ncftpput(1)                                                        ncftpput(1)

       ncftpput - Internet file transfer program for scripts

       ncftpput [options] remote-host remote-directory local-files...

       ncftpput -f login.cfg [options] remote-directory local-files...

       ncftpput -c remote-host remote-path-name < stdin

   Command line flags:
       -u XX   Use username XX instead of anonymous.

       -p XX   Use password XX with the username.

       -P XX   Use  port  number  XX  instead  of the default FTP service port

       -j XX   Use account XX in supplement to the username and password (dep-

       -d XX   Use the file XX for debug logging.

       -a      Use ASCII transfer type instead of binary.

       -m      Attempt  to  make the remote destination directory before copy-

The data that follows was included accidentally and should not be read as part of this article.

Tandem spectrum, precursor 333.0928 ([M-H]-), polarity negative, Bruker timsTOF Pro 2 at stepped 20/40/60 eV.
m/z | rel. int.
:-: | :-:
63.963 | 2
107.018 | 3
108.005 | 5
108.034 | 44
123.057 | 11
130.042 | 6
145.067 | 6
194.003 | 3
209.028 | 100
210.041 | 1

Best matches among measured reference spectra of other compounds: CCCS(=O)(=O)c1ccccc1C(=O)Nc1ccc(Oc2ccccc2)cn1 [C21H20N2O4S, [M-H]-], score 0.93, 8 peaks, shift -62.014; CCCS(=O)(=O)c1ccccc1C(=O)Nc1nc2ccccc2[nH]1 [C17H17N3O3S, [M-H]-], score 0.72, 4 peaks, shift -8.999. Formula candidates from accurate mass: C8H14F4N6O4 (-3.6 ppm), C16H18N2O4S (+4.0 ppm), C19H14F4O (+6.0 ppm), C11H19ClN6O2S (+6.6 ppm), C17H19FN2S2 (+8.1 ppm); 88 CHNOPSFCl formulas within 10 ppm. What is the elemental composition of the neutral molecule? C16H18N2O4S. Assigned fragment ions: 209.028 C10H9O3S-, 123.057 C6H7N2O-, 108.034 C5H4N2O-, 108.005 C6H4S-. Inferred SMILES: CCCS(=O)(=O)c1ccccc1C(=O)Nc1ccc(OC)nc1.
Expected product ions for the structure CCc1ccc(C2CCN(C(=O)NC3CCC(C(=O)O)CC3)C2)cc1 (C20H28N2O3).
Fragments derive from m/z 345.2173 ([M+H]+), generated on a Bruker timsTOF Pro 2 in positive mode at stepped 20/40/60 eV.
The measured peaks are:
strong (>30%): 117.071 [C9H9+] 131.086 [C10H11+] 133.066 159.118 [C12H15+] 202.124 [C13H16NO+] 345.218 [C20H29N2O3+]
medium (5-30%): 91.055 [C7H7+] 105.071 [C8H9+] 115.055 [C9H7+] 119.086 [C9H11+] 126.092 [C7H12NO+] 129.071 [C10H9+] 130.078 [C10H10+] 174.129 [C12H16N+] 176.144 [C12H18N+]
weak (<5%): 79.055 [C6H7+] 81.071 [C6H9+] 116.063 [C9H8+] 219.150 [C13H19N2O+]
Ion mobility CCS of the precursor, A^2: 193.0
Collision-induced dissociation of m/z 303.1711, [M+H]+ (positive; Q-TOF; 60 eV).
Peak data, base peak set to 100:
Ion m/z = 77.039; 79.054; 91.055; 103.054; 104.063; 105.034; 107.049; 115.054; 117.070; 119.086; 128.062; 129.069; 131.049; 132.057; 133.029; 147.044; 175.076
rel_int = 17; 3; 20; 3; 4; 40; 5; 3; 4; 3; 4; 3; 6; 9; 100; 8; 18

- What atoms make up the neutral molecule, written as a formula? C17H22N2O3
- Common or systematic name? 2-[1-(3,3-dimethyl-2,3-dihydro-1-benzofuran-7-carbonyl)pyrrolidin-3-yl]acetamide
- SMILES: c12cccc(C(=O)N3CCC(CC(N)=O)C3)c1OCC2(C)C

-t XX   Timeout after XX seconds.

       -U XX   Use value XX for the umask.

       -v/-V   Do (do not)  use  progress  meters.   The  default  is  to  use
               progress meters if the output stream is a TTY.

       -f XX   Read the file XX for host, user, and password information.

       -A      Append to remote files, instead of overwriting them.

       -T XX   Upload into temporary files prefixed by XX.

       -S XX   Upload into temporary files suffixed by XX.

       -R      Recursive mode; copy whole directory trees.

       -r XX   Redial  a maximum of XX times until connected to the remote FTP

       -z/-Z   Do (do not) try to resume transfers.  The default is to not try
               to resume (-Z).

       -E      Use regular (PORT) data connections.

       -F      Use  passive  (PASV)  data  connections.  The default is to use
               passive, but to fallback to regular if the  passive  connection
               fails or times out.

       -DD     Delete local file after successfully uploading it.

       -y      Try  using  "SITE UTIME" to preserve timestamps on remote host.
               Not many remote FTP servers support this, so it may not work.